New Zealand plans to be the first in the world to measure its success against how it does socially, culturally and environmentally
During her first major public address of the year, Prime Minister Jacinda Ardern said her Labour-led Government wanted to go further than the child poverty measures it had announced this week
By the 2019 Budget, it would introduce a tool and framework to include the wellbeing of New Zealanders a measure of our economic success.
"We want New Zealand to be the first place in the world where our budget is not presented simply under the umbrella of pure economic measures, and often inadequate ones at that, but one that demonstrates the overall wellbeing of our country and its people.
Until now, the country's economic progress had been measured solely by tracking GDP, Ardern said
However, organisations like the OECD and the International Monetary Fund (IMF) had been urging countries to take a different view of what constituted a successful economy, beyond a strong balance sheet and a strong economy – as important as that may be
Ardern said she and Finance Minister Grant Robertson wanted to be the first to respond to that call
Treasury was currently working to establish a "living standards framework"
By 2019, New Zealand would hopefully be the first country to assess bids for budget spending against new measures that determined not just how our spending will impact on GDP, but also on natural, social, human, and possibly cultural capital too, she said
"It will no longer be good enough to say a policy is successful because it increases GDP if, at the same time, it also degrades the physical environment, or drives down wages or fractures a community.
Robertson said it was important to make sure the indicators were robust, and made a meaningful difference
The "wellbeing Budget", as Robertson called it, was about how the Government improved people's sense of security and the quality of the environment
CHILD POVERTY TARGET
On Wednesday, she announced the measures she planned to write into law, which would create a framework for this government, and future governments, to measure child poverty
The three 10-year targets are
- Reduce the proportion of children in low income households (before housing costs) from roughly 15 per cent of all children to 5 percent. This reduces the number by more than half from 160,000 to 60,000
- Reduce the proportion of children in low income households (after housing costs) from roughly 20 per cent to 10 per cent. This is a reduction of 90,000 children from 210,000 now to 120,000
- Reduce the proportion of children in material hardship from between 13 and 15 per cent now to 7 per cent*. This reduces the number of children in this group from 150,000 to 80,000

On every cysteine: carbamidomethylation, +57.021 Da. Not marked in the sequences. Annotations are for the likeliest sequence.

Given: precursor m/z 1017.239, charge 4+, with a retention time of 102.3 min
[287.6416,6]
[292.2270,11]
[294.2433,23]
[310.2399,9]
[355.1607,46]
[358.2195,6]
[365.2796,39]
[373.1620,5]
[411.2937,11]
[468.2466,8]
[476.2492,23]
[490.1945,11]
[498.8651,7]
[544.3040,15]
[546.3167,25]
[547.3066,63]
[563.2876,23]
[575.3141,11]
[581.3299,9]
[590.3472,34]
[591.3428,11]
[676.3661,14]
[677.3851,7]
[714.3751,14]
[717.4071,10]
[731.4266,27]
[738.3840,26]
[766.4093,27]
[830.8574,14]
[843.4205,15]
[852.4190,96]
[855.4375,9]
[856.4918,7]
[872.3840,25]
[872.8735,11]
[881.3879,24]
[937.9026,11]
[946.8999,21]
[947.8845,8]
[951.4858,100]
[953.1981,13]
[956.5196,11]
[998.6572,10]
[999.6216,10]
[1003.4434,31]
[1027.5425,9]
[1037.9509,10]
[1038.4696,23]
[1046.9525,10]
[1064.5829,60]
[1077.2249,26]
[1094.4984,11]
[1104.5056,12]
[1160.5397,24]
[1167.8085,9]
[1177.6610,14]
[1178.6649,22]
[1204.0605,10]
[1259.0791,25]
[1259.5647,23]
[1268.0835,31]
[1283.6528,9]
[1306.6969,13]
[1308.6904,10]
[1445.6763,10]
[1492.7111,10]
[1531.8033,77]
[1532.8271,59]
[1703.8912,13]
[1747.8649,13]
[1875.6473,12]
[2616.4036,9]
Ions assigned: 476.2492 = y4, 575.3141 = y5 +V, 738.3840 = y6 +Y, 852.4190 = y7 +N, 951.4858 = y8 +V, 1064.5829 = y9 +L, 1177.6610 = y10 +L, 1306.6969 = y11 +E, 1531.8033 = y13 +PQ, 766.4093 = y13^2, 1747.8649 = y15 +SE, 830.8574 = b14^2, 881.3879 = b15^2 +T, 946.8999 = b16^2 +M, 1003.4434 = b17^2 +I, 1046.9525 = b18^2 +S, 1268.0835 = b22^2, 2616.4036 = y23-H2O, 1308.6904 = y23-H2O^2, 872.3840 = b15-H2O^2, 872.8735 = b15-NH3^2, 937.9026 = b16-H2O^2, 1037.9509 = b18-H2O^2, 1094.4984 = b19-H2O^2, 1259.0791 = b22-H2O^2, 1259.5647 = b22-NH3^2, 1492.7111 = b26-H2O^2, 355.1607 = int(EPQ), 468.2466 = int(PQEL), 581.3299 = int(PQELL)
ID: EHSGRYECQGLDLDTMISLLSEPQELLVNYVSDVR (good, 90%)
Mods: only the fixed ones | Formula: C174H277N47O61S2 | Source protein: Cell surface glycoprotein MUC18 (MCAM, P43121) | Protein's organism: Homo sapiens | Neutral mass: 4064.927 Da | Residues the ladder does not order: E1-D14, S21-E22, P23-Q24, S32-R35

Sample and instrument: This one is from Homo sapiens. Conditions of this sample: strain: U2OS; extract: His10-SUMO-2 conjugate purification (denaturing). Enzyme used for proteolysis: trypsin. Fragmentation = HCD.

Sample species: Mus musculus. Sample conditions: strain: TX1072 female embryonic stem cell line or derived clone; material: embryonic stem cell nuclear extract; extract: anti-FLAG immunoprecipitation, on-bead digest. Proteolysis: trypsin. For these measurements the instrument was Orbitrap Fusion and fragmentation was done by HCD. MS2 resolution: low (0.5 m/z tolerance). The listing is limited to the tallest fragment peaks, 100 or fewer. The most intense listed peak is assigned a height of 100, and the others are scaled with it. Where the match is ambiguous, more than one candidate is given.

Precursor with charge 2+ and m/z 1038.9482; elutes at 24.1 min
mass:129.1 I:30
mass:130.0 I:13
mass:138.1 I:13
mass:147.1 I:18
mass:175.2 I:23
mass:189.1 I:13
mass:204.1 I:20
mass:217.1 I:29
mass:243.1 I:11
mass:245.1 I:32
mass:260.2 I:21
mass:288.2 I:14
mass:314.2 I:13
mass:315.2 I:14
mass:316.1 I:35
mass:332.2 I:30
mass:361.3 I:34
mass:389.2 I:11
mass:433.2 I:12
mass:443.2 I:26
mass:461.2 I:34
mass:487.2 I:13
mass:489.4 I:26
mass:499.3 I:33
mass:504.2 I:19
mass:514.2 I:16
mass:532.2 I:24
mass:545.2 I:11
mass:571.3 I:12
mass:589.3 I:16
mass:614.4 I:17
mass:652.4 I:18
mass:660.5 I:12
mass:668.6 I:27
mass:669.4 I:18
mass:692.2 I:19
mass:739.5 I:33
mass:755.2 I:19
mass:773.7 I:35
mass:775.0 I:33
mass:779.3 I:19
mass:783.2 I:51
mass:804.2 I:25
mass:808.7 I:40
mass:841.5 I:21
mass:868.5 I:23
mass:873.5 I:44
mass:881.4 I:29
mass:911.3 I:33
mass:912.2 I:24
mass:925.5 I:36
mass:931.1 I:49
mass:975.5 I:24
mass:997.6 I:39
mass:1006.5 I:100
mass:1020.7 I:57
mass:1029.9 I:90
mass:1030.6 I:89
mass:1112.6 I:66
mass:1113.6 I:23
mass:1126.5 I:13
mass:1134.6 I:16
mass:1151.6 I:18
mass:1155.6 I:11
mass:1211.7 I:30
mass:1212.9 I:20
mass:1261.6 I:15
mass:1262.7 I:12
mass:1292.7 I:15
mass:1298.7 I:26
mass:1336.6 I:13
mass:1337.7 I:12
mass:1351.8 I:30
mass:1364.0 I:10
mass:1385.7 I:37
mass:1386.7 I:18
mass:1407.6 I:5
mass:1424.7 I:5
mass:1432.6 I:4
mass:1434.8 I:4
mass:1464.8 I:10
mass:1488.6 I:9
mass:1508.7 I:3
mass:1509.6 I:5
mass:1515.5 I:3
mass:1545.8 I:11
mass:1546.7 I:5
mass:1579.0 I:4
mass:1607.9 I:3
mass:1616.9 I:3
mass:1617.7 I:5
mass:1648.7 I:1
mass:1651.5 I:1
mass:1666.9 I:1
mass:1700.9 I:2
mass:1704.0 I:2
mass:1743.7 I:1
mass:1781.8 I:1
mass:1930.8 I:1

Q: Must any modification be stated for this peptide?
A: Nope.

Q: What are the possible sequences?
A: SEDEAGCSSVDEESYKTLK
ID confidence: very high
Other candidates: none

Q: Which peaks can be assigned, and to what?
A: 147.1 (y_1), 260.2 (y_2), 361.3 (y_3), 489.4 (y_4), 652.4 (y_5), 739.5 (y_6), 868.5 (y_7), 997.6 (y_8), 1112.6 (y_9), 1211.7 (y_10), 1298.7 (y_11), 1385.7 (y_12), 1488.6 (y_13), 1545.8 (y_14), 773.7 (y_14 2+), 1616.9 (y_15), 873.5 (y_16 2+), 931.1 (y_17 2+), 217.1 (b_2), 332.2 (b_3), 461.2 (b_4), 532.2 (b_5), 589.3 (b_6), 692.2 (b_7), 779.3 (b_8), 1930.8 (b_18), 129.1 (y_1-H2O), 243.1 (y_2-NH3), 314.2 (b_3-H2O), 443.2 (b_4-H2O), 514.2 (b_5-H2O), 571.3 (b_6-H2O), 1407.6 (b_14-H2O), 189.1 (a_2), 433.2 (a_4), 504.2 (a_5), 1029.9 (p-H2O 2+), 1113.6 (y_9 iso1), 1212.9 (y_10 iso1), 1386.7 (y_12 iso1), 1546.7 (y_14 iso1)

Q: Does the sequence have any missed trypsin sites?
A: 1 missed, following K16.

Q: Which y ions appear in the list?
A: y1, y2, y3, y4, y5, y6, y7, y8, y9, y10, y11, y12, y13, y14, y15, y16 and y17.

The four primary measures of poverty and hardship in the bill, announced on Wednesday, are low income before housing costs, low income after housing costs (50 per cent median, fixed line), material hardship (using the EU's standard threshold which going without things such as healthy food, warm clothes, or delaying going to the doctor) and a persistence measure (for low income, material hardship or both)
Ardern said the target of reducing the proportion of children in low income households (before housing costs) to 5 percent was a big challenge
New Zealand got down to 7 per cent in the 1990s, but you would be hard-pressed to find many in the OECD to get down to 5 per cent and maintain that level, she sai
"No one internationally will accuse us of being unambitious.
When asked how those targets would be achieved, she acknowledged a lot of the reduction would come through the Families Package, which was announced at the end of last year
At the time the Government said the package would lift 88,000 children out of poverty by 2021. These numbers have been called into question by a coding error, that meant Treasuries modelling, and projections, relating to the Families Package were affected. The updated numbers will be available later this month
Ardern said the "highly targeted" Families Package would do a lot to make a "massive dent" in poverty, but it wasn't the only measure
"We'll be stretching ourselves into other areas as well.
The speech came on the same night a Newshub/Reid Research pollshowed Labour up 5.4 per cent since their election result to 42.3 per cent. National steady at 44.5 per cent, up 0.1 per cent on their election result
This is the closest this poll has had the parties since 2007.
Ardern said the results was encouraging but the Government could not rest on its laurels.